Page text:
As Europe’s imperial powers, most notably the English, Dutch, French and Spanish, vied for control of the vast fortunes being extracted from the Americas through an emerging global economic system founded on colonization and slavery during the 16th and 17thcenturies, the predominantly European maritime workers, whose labor was employed to engage in inter-Euro-king-sponsored piracy, lived under some of the most brutal, dangerous conditions known. When the labor of these men was no longer needed by the nobility and investors many of them began to view their former employers and homeland as their enemies. Many of these weather-worn men-of-the-sea, having renounced their former homelands and Christian masters, turned to the primary enemy of their enemy, that is, Islam and the Islamic empires. The logic being: the enemy of my enemy must be my friend. Given this line of reasoning, it is not surprising that many of these European born men knew very little of Islam except that is was the enemy of Christianity for imperialistic rather than religious reasons. However, some of these men did posses a more in depth understanding of Islam finding it less dogmatic than Christianity, allowing more personal freedoms, such as a relatively progressive approach to sexuality.
Similarly, many people laboring for the interests of profiteers as value-producing commodity dissatisfied with the exploitive and alienating nature of capitalist society, a direct attack on our “species being” (Marx quoted in Allman, McLaren and Rikowski, 2005, discussed in detail below), have turned to the enemy of capitalism, that is, Marxism, anarchism and the movements and nations that claim to follow their texts in the form of socialism and communism. If the longing gaze of those critically conscious laborers, alienated by private capital, has more than once been fixated upon socialist nations, then what is it that we see and hope to see in countries such as post-1959 Cuba, which has been described as an Island of socialism in a sea of capitalism? Put another way, what can we learn from Cuba about resisting capitalism? In the following essay it is my attempt to begin to answer this question taking cues from some of the most insightful scholars in the struggle.
Given their ability to thwart nearly 50 years of US terrorism (Blum, 1995; Chávez, 2005; Chomsky, 1999), many on the international Left view Cuba as evidence that US imperialism can be successfully resisted, and therefore a source of hope for a global future without capitalism. At the same time many capitalist cheerleaders point to Cuba’s restrictions on civil liberties and the country’s relatively low standard of living as evidence against not only a “dieing” Cuba but socialism in general and Marxism in particular as “outdated” or simply “wrong.” Marxists and socialists, most notably Castro and the Cuban government in general (Báez, 2004), on the other hand, tend to point to the US’ trade sanctions and terrorism against the little-big nation explaining the Revolution’s militant policy toward counterrevolutionaries, and the poverty and lack of basic necessities rampant among Cuba’s population. One of the most common examples put forth by pro-Cuban radicals making the case for the humanitarian nature of the Revolution is that as a result of the social reforms implemented the Cuban people are more educated and healthier than before 1959. That is, Cuba went from having one of the highest illiteracy rates in the so called third world to having one of the most highly educated citizenry in the world. According to Fidel Castro (1999):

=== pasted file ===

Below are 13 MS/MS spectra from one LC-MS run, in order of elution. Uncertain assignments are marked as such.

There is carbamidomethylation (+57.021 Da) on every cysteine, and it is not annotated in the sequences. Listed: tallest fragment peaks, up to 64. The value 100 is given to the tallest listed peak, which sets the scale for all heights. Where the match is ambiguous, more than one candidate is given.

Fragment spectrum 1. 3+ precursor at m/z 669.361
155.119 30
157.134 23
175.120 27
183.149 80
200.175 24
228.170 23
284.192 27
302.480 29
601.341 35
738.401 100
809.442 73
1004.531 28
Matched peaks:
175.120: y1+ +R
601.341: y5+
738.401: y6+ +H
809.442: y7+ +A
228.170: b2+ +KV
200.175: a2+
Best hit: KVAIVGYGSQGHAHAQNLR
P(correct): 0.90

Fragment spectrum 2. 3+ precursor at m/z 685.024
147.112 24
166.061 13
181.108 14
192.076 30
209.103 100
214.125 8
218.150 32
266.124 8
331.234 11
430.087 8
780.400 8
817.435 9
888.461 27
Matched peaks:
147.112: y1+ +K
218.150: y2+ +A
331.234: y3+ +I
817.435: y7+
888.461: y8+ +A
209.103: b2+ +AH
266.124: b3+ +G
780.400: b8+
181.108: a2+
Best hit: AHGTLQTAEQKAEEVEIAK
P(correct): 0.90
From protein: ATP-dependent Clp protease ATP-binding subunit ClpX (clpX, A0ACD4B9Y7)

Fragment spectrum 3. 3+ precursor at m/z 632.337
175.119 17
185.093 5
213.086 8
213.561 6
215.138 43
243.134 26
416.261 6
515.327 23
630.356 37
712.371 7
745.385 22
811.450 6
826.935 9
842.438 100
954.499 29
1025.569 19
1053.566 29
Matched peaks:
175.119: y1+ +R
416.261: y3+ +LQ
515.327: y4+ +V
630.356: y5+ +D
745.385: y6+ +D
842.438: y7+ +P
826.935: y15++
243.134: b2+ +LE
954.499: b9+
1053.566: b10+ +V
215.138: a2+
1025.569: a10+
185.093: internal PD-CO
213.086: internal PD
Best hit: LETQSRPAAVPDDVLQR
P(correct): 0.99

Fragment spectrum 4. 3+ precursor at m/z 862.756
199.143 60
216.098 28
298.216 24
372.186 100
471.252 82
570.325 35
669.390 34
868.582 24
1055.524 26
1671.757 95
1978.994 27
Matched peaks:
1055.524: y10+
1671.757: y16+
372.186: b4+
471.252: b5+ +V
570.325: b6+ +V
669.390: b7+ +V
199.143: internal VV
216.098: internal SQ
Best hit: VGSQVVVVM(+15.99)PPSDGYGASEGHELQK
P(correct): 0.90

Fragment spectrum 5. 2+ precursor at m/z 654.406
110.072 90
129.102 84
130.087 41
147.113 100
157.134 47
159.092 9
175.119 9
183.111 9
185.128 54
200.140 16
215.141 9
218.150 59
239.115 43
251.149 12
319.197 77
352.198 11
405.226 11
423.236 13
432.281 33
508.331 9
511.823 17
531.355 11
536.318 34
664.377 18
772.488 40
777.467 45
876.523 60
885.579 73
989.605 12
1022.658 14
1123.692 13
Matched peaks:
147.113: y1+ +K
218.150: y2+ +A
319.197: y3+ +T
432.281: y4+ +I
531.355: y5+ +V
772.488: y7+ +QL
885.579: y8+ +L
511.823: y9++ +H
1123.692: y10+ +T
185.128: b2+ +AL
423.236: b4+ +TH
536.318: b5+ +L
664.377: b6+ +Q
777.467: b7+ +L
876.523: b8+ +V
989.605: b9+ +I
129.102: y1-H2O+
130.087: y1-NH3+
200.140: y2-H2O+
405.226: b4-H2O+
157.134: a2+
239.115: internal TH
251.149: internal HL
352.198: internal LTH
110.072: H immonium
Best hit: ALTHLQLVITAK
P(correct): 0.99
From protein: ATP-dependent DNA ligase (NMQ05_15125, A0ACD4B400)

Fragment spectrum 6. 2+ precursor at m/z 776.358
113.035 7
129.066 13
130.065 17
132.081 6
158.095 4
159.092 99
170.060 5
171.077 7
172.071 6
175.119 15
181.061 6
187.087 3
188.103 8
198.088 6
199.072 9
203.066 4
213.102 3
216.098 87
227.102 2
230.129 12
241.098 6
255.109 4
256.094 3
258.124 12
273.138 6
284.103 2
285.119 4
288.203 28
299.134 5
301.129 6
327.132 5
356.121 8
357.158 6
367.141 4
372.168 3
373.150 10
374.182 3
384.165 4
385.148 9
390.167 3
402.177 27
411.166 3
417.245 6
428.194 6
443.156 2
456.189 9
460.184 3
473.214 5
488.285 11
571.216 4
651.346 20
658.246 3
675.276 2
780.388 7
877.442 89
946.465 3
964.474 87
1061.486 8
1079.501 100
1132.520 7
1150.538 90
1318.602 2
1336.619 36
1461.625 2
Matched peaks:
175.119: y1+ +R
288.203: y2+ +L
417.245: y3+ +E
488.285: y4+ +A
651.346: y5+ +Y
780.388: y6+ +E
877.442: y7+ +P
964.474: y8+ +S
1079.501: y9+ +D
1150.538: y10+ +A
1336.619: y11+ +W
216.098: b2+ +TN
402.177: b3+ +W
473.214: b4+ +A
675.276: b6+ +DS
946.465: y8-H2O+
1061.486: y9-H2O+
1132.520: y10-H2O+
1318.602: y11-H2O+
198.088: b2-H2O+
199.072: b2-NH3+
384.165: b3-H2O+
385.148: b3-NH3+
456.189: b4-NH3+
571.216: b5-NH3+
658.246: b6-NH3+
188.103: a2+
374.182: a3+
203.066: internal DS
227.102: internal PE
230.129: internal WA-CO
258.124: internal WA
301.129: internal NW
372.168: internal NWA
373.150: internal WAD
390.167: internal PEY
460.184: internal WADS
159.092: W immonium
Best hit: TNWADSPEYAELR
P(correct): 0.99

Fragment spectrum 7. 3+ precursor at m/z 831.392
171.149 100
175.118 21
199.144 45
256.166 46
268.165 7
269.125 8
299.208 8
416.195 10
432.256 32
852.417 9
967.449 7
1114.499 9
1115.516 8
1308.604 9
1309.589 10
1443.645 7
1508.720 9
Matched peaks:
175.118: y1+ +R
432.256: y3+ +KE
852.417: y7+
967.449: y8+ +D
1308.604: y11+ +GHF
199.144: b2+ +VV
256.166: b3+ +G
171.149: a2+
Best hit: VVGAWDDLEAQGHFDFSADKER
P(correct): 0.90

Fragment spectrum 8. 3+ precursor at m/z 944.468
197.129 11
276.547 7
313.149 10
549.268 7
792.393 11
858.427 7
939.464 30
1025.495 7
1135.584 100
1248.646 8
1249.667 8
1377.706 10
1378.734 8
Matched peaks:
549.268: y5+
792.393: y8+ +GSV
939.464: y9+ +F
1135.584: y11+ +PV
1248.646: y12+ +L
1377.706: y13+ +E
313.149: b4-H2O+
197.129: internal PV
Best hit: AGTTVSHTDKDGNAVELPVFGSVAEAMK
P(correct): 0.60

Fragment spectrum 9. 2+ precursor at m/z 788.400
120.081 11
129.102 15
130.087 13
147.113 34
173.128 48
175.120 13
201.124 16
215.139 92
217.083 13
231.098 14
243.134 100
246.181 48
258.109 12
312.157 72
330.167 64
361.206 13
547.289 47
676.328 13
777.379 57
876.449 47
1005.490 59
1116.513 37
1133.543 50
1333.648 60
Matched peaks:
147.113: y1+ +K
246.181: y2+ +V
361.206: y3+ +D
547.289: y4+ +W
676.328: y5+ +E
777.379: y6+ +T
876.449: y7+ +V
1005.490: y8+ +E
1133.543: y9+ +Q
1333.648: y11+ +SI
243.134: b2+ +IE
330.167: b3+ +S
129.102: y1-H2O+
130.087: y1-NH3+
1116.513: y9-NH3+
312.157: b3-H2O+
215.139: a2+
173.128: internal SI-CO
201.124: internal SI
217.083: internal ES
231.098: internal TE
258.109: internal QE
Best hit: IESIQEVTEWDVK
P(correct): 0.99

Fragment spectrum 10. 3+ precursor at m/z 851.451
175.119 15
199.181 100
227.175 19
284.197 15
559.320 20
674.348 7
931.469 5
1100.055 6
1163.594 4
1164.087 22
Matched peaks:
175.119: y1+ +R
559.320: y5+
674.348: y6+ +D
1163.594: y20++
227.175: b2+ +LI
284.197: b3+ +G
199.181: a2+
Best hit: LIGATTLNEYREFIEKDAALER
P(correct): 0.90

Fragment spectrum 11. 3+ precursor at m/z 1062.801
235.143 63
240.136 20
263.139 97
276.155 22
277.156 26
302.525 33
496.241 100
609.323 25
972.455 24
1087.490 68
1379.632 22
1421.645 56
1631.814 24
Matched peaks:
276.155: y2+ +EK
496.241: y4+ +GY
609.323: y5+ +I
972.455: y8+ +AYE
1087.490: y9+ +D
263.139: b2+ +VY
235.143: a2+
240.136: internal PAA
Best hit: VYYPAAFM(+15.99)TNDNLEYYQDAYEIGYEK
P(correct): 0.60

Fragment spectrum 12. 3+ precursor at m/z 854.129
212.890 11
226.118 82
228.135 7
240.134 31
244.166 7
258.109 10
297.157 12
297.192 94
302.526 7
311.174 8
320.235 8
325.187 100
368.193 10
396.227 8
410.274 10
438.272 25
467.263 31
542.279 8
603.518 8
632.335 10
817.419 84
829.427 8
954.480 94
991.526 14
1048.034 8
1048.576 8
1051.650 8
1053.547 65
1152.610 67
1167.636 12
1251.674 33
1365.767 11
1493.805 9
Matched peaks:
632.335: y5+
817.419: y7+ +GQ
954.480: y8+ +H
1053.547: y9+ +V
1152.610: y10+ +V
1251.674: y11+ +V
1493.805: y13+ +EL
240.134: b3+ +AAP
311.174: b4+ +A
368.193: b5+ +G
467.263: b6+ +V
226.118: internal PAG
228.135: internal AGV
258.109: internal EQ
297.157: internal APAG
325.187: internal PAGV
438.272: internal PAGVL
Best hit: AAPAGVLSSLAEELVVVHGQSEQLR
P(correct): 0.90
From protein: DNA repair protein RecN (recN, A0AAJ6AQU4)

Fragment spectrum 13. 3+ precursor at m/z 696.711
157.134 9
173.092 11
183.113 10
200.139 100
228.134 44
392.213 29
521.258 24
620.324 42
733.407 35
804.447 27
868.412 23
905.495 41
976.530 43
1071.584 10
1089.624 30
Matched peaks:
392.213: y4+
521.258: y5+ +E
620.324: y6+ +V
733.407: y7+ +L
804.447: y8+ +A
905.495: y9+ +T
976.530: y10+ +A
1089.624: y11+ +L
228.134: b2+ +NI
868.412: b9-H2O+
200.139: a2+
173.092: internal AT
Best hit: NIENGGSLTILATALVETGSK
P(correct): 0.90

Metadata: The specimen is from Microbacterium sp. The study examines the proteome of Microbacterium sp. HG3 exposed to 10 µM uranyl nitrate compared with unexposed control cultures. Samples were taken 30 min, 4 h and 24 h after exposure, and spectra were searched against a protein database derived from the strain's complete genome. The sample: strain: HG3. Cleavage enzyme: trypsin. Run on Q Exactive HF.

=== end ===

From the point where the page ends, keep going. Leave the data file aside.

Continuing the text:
In 1961, only two years after the triumph, with the support of young students working as teachers, about 1 million people learned how to read and write. They went to the countryside, to the mountains, the remotest places and there they taught people that were even 80 years old how to read and write. Later on, there were follow-up courses and the necessary steps were taken in a constant effort to attain what we have today. A revolution can only be born from culture and ideas. (p. 5)
It is the magnitude of such humanitarian achievements, realized under the constant threat of US aggression (outlined below) that has earned Cuba the respect of almost the entire international community. In this chapter, in the spirit of maximizing what can be learned about resisting capital, I take a critical approach to the legacy of revolutionary Cuba honing in on both strengths and weaknesses situated in a larger context of neo-liberal global capitalism. Comprehending this larger capitalist context is crucial because it provides the explanatory insight necessary to fully understand Cuba’s resistance to capital and the lack thereof, and the dual role the island’s system of education plays. On one hand, Cuban education serves as an egalitarian leveler, and on the other, is implicated in socially reproducing labor power, upon which the Cuban system draws life.
However, before I outline the events that have led to Cuba’s current engagement with global capitalism and the implications for Cuban education, I look at what Noam Chomsky (1999) has repeatedly referred to as “Cuba’s trouble making in the hemisphere,” such as it is. In other words, I answer the question, “why does the US government hate Cuba?” I then explore the implications of the United States’ war against Cuba. After looking at neo-liberalism and the fall of Soviet Communism, finally, I examine Cuba’s internationally renowned education system and why it remains sheltered from the direct forces of neo-liberal privatization when other areas of the economy have been opened up for international private investment. Finally, I reflect on the lessons we can discern from Cuba about resisting capitalism.